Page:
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Digital Press Kit

January is National Birth Defects Prevention Month

Every 4 ½ minutes, a baby is born with a major birth defect in the United States. They are a leading cause of death among U.S. infants, accounting for about 20% of mortality in the first year of life. In addition, babies born with birth defects have a greater chance of illness and long term disability than babies without birth defects. January is National Birth Defects Prevention Month, a time to focus on raising awareness about the frequency with which birth defects occur in the United States and of the steps that can be taken to prevent them.  While not all birth defects can be prevented, there are things a women can do get ready for a healthy pregnancy.

  • Be fit. Eat a healthy diet and work towards a healthy weight before pregnancy.
  • Be healthy. Avoid alcohol, tobacco, and illicit drugs. Be sure to consume at least 400 micrograms of folic acid every day before and during early pregnancy.  Work to get health conditions, like diabetes, in control before becoming pregnant.
  • Be wise. Visit a health care professional regularly. Consult with your healthcare provider about any medications, including prescription and over-the counter medications and dietary or herbal supplements, before taking them.

Managing health conditions and adopting healthy behaviors before becoming pregnancy can increase your chances of having a healthy baby. Follow these guidelines before and during pregnancy.

Selected Quotes

Many people don’t realize how common birth defects are—they affect almost 1 in every 33 babies born in the United States. Most of us know someone affected by these conditions—a child born with cleft lip and palate; a young girl with Down syndrome; a co-worker who has lost a baby due to a severe heart defect.
- Coleen Boyle, PhD, MSHyg, CDC’s Director of the National Center on Birth Defects and Developmental Disabilities

Birth defects can have a serious physical and emotional impact, not only on those affected, but also on their families and communities. At CDC, we think about these people and their families and work to make a difference in their lives. We work to identify the causes of these conditions, find ways to prevent them, and help improve the health of people living with birth defects.
- Coleen Boyle, PhD, MSHyg, CDC’s Director of the National Center on Birth Defects and Developmental Disabilities

Although not all birth defects can be prevented, there are steps women can take to increase the chances of having a baby born without birth defects. Small steps like visiting a healthcare provider regularly and consuming 400 micrograms of folic acid daily before and during pregnancy can go a long way. Eating a healthy diet and working toward a healthy weight, keeping diabetes under control, quitting smoking and avoiding second hand smoke, and avoiding alcohol—all can help increase the chances of having a healthy baby. It’s also important to remember that many birth defects happen very early during pregnancy, sometimes before a woman even knows she is pregnant, so planning a pregnancy is key and can also help make a difference.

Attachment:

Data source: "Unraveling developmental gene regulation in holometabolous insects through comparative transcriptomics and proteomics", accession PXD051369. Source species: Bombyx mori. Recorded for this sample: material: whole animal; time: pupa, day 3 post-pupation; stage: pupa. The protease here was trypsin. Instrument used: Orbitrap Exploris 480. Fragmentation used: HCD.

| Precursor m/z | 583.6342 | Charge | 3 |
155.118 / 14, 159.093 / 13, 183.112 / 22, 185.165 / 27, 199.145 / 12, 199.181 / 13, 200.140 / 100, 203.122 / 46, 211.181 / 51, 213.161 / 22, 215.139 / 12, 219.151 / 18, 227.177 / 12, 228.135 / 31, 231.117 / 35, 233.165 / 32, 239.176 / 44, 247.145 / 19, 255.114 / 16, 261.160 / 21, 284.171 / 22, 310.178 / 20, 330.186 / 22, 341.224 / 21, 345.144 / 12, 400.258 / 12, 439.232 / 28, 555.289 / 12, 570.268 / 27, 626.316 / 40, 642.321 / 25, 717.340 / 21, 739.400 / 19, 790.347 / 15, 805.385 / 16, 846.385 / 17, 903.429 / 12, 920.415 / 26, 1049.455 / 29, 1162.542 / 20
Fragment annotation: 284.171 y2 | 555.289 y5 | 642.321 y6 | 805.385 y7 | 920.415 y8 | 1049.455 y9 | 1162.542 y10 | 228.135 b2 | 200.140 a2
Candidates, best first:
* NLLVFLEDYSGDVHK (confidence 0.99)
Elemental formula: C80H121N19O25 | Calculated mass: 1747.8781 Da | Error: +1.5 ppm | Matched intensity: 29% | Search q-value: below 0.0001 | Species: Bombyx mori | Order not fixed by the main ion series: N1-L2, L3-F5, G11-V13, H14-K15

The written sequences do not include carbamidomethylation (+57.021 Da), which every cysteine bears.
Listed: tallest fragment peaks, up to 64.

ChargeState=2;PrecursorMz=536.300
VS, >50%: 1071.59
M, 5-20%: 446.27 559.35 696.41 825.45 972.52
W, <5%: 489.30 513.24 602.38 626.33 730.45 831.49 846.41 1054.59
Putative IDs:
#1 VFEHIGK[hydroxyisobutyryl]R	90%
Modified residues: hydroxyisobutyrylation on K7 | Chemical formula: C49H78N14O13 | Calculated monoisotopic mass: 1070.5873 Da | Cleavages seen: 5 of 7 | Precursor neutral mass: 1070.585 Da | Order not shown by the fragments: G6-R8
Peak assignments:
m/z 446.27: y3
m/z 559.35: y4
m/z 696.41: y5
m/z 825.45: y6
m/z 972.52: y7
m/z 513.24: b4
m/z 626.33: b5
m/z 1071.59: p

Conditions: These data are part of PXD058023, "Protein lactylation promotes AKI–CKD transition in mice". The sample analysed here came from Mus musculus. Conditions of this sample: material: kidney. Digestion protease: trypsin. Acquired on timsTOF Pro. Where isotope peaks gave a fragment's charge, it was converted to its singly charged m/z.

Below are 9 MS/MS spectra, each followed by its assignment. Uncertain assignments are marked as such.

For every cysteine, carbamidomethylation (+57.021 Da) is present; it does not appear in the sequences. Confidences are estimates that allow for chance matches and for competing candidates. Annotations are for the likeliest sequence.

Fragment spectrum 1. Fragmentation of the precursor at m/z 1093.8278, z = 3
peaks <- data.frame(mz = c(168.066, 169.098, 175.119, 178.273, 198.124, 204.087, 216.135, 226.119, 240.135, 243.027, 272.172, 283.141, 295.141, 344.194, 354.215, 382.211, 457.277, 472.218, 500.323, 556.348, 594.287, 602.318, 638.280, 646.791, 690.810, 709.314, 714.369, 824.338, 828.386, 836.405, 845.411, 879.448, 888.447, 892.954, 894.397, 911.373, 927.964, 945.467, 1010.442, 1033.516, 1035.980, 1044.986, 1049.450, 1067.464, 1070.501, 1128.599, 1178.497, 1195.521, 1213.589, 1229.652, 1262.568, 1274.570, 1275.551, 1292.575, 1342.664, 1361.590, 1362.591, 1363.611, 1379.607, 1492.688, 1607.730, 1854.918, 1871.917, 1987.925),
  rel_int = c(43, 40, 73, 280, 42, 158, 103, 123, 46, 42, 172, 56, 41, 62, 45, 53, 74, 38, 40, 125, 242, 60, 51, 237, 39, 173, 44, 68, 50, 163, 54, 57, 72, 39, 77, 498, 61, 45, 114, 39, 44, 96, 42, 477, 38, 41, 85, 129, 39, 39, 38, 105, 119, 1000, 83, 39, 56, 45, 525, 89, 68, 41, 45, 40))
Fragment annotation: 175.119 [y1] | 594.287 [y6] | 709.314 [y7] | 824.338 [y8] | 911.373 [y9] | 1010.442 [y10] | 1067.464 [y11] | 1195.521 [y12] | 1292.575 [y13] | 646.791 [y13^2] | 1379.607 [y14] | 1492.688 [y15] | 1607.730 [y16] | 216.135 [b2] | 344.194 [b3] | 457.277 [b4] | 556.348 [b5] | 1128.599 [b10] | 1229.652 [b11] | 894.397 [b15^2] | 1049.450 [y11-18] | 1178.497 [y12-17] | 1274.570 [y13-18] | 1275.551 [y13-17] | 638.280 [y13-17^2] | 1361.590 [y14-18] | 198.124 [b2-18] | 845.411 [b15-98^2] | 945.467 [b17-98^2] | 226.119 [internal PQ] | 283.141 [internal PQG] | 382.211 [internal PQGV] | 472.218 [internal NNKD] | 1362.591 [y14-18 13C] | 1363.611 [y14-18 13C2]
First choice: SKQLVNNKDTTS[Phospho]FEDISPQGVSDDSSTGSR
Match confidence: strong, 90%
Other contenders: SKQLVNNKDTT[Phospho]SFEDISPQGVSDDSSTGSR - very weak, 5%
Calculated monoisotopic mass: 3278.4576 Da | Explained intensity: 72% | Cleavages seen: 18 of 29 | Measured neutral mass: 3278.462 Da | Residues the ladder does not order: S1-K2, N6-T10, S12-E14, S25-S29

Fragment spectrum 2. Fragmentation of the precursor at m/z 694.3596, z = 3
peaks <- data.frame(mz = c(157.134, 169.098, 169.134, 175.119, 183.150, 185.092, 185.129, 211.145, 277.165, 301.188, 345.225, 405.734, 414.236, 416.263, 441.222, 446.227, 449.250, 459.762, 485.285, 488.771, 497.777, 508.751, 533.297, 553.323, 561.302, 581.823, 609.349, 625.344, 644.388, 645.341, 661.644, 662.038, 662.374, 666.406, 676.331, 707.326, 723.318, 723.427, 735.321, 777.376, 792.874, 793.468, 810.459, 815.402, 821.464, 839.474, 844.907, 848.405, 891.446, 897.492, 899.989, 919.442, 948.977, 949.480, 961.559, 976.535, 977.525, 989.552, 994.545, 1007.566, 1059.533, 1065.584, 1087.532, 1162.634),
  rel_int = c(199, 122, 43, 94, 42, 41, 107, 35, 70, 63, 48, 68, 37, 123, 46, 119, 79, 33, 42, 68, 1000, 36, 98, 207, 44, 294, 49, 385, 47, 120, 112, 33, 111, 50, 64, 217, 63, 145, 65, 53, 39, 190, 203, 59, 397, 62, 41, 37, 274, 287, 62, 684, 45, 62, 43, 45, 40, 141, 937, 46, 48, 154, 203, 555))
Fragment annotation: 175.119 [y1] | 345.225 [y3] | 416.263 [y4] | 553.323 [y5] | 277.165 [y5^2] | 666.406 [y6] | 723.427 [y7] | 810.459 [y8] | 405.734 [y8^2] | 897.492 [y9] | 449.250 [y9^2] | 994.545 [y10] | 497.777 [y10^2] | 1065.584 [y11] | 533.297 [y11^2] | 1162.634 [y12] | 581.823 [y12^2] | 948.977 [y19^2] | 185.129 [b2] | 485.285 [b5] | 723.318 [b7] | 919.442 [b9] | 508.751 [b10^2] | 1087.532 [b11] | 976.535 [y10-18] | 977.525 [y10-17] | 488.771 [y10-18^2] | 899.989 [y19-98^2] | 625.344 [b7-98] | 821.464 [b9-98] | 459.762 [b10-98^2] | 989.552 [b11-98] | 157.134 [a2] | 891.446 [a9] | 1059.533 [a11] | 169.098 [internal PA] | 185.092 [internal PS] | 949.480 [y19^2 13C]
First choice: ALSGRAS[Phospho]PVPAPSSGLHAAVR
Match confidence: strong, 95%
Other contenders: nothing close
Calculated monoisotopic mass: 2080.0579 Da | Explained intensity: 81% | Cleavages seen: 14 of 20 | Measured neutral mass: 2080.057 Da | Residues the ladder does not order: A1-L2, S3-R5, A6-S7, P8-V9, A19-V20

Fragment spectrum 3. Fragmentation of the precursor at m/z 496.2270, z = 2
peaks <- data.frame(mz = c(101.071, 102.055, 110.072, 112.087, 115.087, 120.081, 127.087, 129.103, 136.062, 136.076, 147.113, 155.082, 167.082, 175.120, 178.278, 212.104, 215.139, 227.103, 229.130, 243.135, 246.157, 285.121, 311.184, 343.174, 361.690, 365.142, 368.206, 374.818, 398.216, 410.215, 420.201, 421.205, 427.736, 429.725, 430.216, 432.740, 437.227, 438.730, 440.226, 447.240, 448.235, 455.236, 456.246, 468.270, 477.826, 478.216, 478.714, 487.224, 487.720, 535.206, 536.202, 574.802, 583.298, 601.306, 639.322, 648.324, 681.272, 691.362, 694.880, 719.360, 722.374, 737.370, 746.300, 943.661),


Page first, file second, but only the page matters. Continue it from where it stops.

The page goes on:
- Leslie Beres, MSHyg, President, National Birth Defects Prevention Network

Related Links

CDC Resources:

Information for HCP/Scientific Audiences

Additional Resources:

Videos
NBDPN’s Birth Defects PSAs
NBDPN’s Birth Defects PSAs

Author: National Birth Defects Prevention Network
Date: 12/2012
NBDPN’s Birth Defects PSAs

My health, my choice, my future.
My health, my choice, my future.

Author: National Center on Birth Defects and Developmental Disabilities
Date: 10/15/2012
My health, my choice, my future.

Medication Use in Pregnancy
Medication Use in Pregnancy

Author: Centers for Disease Control and Prevention
Date: 3/7/2011
Medication Use in Pregnancy

Preconception Health
Preconception Health

Author: National Center on Birth Defects and Developmental Disabilities
Date: 10/15/2012
Preconception Health

Me? Have another baby? Preconception Health
Me? Have another baby? Preconception Health

Author: National Center on Birth Defects and Developmental Disabilities
Date: 10/15/2012
Me? Have another baby? Preconception Health

CDC works 24/7 saving lives and protecting people from health threats to have a more secure nation. Whether these threats are chronic or acute, manmade or natural, human error or deliberate attack, global or domestic, CDC is the U.S. health protection agency.

Contact Information

CDC Media Relations
(404) 639-3286
media@cdc.gov

Spokesperson
Coleen Boyle, PhD, MSHyg

Graphics/Charts
Birth Defects poster
Birth defects affect us all. What effect will you have on birth defects? Learn more about birth defects visit www.cdc.gov/birthdefects
Pregnant Women
Every 4.5 minutes a baby is born with a birth defect. We want to help you reduce that risk. Learn more about prevention, detection, treatment and living with birth defects at www.cdc.gov/birthdefects
The top 5 causes of infant deaths in 2008
The top 5 causes of infant deaths in 2008 were birth defects (5,681); low birth weight and prematurity (4,757); SIDS [Sudden Infant Death Syndrome] (2,350); maternal complications (1,775); accidents/unintentional injuries (1,314).
Ashley
Caleb
Hannah
Zach

Photo: Boy holding up his infant picture CDC Birth Defect’s Flickr Album

Podcasts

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